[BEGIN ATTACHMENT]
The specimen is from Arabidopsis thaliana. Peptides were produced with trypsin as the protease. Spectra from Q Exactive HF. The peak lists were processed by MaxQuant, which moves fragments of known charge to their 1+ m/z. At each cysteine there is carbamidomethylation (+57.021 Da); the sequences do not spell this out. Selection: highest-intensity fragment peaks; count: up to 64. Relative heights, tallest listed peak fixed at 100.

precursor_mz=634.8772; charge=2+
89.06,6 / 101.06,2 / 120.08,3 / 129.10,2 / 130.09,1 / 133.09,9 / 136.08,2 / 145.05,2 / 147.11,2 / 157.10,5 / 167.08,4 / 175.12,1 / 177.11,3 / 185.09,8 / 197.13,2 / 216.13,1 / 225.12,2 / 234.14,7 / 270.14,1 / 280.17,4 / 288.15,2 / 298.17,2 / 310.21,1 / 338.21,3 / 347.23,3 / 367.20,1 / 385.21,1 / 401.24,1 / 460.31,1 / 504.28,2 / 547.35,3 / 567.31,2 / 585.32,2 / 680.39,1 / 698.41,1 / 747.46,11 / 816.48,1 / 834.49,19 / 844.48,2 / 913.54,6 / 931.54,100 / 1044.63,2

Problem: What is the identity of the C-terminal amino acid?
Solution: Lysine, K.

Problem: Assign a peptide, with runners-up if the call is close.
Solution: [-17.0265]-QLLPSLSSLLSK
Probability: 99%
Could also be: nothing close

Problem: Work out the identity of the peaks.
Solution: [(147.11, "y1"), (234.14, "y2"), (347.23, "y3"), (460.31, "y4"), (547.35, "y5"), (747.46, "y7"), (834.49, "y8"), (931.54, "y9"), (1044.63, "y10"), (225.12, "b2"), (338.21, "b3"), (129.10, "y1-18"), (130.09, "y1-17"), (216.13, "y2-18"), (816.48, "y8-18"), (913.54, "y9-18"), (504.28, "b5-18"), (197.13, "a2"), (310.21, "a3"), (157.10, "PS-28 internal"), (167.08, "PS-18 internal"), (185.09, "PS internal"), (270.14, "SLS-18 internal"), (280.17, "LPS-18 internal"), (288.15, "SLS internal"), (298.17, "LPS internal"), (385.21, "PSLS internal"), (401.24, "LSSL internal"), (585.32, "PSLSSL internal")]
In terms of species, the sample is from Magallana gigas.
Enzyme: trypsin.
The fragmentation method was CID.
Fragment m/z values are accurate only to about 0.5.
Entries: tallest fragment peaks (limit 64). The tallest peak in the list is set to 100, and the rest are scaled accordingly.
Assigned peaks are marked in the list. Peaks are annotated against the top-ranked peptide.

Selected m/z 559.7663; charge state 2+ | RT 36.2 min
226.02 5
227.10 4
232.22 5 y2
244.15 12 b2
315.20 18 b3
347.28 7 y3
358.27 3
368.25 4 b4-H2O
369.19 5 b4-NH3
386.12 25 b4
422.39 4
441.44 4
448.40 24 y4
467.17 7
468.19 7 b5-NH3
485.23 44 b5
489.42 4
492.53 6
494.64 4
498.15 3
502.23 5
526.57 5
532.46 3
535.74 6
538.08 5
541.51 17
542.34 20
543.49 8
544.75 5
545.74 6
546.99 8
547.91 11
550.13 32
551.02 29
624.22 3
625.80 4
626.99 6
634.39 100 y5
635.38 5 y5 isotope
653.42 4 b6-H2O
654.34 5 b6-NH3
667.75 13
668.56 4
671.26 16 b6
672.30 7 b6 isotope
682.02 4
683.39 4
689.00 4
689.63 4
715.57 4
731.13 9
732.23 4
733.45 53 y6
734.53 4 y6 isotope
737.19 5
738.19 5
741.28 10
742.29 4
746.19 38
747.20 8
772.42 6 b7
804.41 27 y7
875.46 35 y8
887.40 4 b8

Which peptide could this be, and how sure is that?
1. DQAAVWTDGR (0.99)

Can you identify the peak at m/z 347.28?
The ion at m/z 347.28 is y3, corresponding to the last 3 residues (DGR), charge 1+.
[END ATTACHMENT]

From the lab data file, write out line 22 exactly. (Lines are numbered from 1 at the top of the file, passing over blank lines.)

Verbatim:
244.15 12 b2